Mark Making and Emergent Writing: Supporting Writing at Home

Although there is more to education than the 3 Rs, reading, writing and arithmetic have long been considered the basic foundation to a successful education. Of the 3 Rs, writing has often been the area that we have trouble encouraging the boys with. Many parents tell me it’s a “boy thing” so we’ve employed all manner of ways to encourage handwriting practice. Here are more tips we received from our school on how to support the development of our children’s fine motor skills and writing at home…

Developing Fine Motor Skills Activities for Emergent Writing

  • Squeeze a small sponge or small ball of paper.
  • Sit at the table and try to move fingers as if playing fast music on the piano.
  • Put heels of hands together and fingers curled, fingertips apart. Child should try to touch corresponding tips one at a time as quickly as possible.
  • Use thumb and fore finger of writing hand to open and close spring clip pegs.

emergent writing - Pegs

  • Writing patterns with different implements – chalk, finger tips in paint, in foam. Large paintbrush in water, etc.

Drawing pad

  • Finger flicking – roll small piece of tissue into a ball using tripod pinch. Then flick into a ‘goal’.
  • Picking up and placing small items with fingers, e.g. pegs in a peg board.

peg board

  • Picking up small items with tweezers/tongs. Have a box with rice in it and add to it small items to take out with tweezers.

Tweezers game

  • Attach pegs to a plate. Could put numbers/letters/pictures on to plate. Child attaches peg in response to letter name, number, etc. Could turn plate into a clock .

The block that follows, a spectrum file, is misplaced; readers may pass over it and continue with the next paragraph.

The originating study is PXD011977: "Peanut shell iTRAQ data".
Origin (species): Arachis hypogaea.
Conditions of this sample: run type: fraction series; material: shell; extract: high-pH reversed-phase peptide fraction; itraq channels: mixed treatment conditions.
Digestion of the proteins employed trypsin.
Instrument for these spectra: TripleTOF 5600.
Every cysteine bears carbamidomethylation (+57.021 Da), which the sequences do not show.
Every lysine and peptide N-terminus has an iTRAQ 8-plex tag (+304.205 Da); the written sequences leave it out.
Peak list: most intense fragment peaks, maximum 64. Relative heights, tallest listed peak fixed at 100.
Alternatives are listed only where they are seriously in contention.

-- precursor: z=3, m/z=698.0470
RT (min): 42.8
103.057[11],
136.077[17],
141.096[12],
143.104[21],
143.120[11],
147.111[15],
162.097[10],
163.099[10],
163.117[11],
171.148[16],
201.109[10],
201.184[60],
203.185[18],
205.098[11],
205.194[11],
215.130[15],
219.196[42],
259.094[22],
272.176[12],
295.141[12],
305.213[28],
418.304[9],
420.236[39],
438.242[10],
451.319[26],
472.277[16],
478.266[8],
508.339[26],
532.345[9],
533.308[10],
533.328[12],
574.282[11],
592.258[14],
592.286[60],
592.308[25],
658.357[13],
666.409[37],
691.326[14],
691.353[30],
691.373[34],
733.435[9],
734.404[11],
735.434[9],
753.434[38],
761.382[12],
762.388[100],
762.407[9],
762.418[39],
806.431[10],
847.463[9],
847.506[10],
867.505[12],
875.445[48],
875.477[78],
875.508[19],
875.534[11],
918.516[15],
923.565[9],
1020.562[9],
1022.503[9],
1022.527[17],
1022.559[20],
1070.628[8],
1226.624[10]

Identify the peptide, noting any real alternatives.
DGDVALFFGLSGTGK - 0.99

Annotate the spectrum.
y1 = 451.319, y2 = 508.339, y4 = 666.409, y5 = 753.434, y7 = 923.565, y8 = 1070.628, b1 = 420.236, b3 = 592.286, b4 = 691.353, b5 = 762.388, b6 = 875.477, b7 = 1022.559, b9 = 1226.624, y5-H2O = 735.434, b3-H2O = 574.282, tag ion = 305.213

• Cutting practice – Start with thick lines, gradually use thinner ones. Make fringes. Cut simple shapes.
  • Mazes – keep the line between the path.
  • Tracing – not too complicated at first.
  • Playdough – roll into little balls. Roll intosausage shapes using fingers only. Flatten and child pinches between thumb and fore finger into peaks.

Play doh

  • Threading beads or use simple lacing cards.

lacing

  • Dot to dot – also helps ordering of numbers or could use letters of alphabet.
  • Fingertaps – Sit at table with hands on the top. Point to each of child’s fingers in turn. Child must try to tap on table with each finger in turn without moving the others.
  • Use empty squeezy bottle – blow a ping pong ball.

Supporting Writing

  1. Talking – Talk is very important to ensure children hear a rich vocabulary and understand the structure of a language.
  2. Listening – This lets children know they and their ideas are important an encourages them to practice language.
  3. Reading – When children are read to they learn new vocabulary and that symbols (letters and pictures) have meaning.
  4. Point out print in the environment.
  5. Provide materials and space for art and writing.
  6. Writing – Write your child a note, have them help you write a grocery list.
  7. When you child mark makes ask them to read it to you, or tell you about the picture.
  8. When they are ready teach them how to write their name and other words of interest to them.
  9. Change the environment – write on the floor outside with chalk.
  10. If your child writes a string of letters, write the conventional words on the bottom of the page, if they will let you! You are modelling for your child.

easel

Other things to remember:

  • Try to avoid suggesting what children should draw or write.
  • Children learning to write can be messy.
  • Some children do not like messy play-so provide other materials for them to write with e.g. chalk.
  • Display your child’s writing this lets them know it is important.

More helpful tips for supporting children’s learning at home:

Related:

Published by Shen-Li

SHEN-LI LEE is the author of “Brainchild: Secrets to Unlocking Your Child’s Potential”. She is also the founder of Figur8.net (a website on parenting, education, child development) and RightBrainChild.com (a website on Right Brain Education, cognitive development, and maximising potentials). In her spare time, she blogs on Forty, Fit & Fed, and Back to Basics.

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